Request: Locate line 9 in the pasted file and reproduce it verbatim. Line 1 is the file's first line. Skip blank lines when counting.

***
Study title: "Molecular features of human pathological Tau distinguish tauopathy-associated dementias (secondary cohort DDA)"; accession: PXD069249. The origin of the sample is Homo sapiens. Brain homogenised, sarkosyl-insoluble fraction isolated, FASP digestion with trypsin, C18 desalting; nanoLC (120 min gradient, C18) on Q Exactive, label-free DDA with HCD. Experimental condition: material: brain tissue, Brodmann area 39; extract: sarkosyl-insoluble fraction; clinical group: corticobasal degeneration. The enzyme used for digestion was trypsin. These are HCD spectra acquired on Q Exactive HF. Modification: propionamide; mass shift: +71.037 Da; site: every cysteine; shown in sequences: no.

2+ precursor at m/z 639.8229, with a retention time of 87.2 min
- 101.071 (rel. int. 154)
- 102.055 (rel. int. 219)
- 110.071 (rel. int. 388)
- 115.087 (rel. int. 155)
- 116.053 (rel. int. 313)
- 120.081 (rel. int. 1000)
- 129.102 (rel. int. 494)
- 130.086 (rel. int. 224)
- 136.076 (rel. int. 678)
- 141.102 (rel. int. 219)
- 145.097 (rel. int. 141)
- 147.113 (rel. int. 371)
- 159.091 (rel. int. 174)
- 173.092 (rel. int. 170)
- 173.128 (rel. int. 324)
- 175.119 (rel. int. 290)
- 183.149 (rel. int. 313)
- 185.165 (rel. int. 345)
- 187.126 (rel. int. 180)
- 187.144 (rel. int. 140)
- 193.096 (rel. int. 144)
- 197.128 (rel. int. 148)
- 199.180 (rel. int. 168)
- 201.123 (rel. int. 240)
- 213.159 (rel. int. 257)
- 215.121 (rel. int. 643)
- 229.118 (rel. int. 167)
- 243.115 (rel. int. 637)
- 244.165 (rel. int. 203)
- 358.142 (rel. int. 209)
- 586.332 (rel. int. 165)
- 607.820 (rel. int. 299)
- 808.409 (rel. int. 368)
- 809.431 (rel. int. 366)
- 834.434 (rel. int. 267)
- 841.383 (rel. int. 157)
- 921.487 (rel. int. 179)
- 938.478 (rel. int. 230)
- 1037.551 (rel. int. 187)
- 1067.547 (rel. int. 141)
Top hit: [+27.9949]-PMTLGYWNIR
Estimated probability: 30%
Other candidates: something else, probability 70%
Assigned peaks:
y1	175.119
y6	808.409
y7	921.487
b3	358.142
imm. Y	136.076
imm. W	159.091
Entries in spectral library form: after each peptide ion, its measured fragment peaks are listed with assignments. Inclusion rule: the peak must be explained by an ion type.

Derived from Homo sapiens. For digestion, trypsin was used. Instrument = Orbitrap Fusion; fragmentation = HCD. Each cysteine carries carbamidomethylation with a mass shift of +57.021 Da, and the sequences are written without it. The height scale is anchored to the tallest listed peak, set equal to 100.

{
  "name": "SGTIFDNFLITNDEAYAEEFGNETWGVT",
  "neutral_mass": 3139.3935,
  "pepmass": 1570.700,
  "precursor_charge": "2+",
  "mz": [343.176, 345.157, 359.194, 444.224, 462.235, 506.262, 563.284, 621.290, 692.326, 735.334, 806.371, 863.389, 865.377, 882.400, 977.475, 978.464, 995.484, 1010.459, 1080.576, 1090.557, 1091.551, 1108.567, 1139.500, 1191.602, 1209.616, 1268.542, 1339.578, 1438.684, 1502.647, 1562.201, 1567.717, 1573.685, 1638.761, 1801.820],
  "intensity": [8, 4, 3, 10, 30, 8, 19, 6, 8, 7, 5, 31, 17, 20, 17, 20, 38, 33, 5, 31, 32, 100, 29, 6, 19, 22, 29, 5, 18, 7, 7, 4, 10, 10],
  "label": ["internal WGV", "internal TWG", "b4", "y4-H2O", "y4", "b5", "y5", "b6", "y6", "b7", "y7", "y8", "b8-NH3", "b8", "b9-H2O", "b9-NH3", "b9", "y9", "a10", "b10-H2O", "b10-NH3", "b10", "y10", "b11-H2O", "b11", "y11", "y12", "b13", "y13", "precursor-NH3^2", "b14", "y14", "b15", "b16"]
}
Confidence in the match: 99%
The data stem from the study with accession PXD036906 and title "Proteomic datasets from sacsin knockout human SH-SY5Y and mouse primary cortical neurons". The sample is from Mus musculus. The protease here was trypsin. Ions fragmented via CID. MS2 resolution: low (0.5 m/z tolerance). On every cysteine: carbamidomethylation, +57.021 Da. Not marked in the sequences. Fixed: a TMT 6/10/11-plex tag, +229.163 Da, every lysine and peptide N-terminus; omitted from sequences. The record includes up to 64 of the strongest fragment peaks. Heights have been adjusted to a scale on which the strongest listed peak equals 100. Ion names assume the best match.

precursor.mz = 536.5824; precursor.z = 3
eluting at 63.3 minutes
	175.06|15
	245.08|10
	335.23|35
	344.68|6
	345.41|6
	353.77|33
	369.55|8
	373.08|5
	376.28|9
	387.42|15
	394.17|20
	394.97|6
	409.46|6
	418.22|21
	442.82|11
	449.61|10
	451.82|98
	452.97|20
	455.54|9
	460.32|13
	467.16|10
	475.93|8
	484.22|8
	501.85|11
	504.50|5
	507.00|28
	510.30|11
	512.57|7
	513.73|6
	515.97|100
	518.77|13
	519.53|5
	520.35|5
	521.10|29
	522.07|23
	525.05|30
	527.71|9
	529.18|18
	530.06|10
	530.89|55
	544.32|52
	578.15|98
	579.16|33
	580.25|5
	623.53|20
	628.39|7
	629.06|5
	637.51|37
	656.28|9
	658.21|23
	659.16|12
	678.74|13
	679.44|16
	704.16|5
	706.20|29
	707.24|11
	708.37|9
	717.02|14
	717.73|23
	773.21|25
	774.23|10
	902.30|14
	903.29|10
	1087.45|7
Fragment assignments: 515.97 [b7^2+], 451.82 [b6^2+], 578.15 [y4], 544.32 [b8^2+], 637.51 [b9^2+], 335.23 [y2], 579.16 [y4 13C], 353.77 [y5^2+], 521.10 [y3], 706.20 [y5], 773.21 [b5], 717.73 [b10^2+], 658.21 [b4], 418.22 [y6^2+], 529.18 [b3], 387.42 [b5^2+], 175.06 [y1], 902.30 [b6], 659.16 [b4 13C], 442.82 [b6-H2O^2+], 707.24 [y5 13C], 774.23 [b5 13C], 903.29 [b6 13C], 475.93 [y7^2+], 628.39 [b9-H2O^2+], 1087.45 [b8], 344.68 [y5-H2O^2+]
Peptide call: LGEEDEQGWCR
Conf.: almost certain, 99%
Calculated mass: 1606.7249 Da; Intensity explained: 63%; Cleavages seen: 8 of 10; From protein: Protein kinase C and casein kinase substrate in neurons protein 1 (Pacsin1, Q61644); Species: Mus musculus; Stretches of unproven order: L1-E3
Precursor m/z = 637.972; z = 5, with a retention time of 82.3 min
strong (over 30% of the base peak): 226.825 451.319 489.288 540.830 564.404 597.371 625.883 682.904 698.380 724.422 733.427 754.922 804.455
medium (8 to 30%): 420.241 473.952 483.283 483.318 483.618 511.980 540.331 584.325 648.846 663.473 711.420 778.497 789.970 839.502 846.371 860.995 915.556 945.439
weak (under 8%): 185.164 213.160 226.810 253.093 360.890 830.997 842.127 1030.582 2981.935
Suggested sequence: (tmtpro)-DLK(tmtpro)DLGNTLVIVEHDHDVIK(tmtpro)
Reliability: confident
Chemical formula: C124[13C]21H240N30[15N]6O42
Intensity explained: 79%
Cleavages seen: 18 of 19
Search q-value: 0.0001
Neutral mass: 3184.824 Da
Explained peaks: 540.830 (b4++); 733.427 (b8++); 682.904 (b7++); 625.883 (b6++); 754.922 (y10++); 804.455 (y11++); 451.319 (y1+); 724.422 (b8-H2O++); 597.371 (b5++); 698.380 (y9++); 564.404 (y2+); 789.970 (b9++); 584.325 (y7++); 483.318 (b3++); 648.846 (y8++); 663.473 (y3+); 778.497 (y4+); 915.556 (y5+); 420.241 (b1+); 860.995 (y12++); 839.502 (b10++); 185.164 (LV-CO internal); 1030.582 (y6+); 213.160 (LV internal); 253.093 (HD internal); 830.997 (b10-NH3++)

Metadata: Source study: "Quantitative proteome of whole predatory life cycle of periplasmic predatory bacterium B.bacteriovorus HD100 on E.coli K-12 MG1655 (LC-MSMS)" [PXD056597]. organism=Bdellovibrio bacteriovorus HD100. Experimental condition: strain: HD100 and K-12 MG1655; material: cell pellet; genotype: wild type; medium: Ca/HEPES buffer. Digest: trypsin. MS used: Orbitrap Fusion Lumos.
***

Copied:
- 129.102 (rel. int. 494)